After the Steipler left, the boy was asked what had occurred in the room. The boy was so overcome with emotion that all he could say was, "He came to ask me for mechilah, forgiveness." Later it was discovered that six years earlier, when the boy had been seven years old, he was attending the same shul that the Steipler frequented. One day, during davening, the Steipler noticed the boy learning when he should have been davening. The Steipler proceeded to go over and admonish the young boy for not paying proper attention to his prayers. After all, when one has an "appointment" to speak with the Almighty, he should not drift away and study. There is a time and place for everything. Afterwards, the Steipler discovered that the boy's Siddur was set up in the form of a Gemorra. Actually, the boy was davening - not learning. The sage was despondent that he had wrongly hurt the child's feelings. Since the boy was halachically a katan, a minor, asking forgiveness would be to no avail. He waited six years, until the boy turned bar mitzvah, to ask for mechilah! "Fortunate is the generation whose tzaddikim repent for their 'inadvertent' sins!"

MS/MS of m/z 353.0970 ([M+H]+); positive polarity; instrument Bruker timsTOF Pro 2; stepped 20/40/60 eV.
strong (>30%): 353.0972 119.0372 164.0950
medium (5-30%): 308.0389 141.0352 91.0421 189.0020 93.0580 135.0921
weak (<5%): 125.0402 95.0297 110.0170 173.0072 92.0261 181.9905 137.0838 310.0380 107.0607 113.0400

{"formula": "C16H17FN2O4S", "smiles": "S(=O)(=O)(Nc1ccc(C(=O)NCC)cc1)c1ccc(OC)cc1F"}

If a person commits treachery and sins. (5:15)
How does one relate to his non-observant brethren? While there are certainly various approaches and responses to this question, Horav Meir Shapiro, zl, the famous Lubliner Rav and founder of the Daf HaYomi, study of one blatt, page, of Talmud daily, gave the following response. A businessman once lent a large sum of money to his friend, who later went bankrupt. There was no way he could pay back the loan. In such a situation, the lender is willing to take anything that he can, regardless of its value or significance. Whatever he is able to put his hands on is saved. On the other hand, in a circumstance when one lends money and there is a guarantor who guarantees payment on behalf of the borrower, the lender is not concerned; he simply goes to the guarantor and collects his debt, transferring to the guarantor the headache of collecting his debt.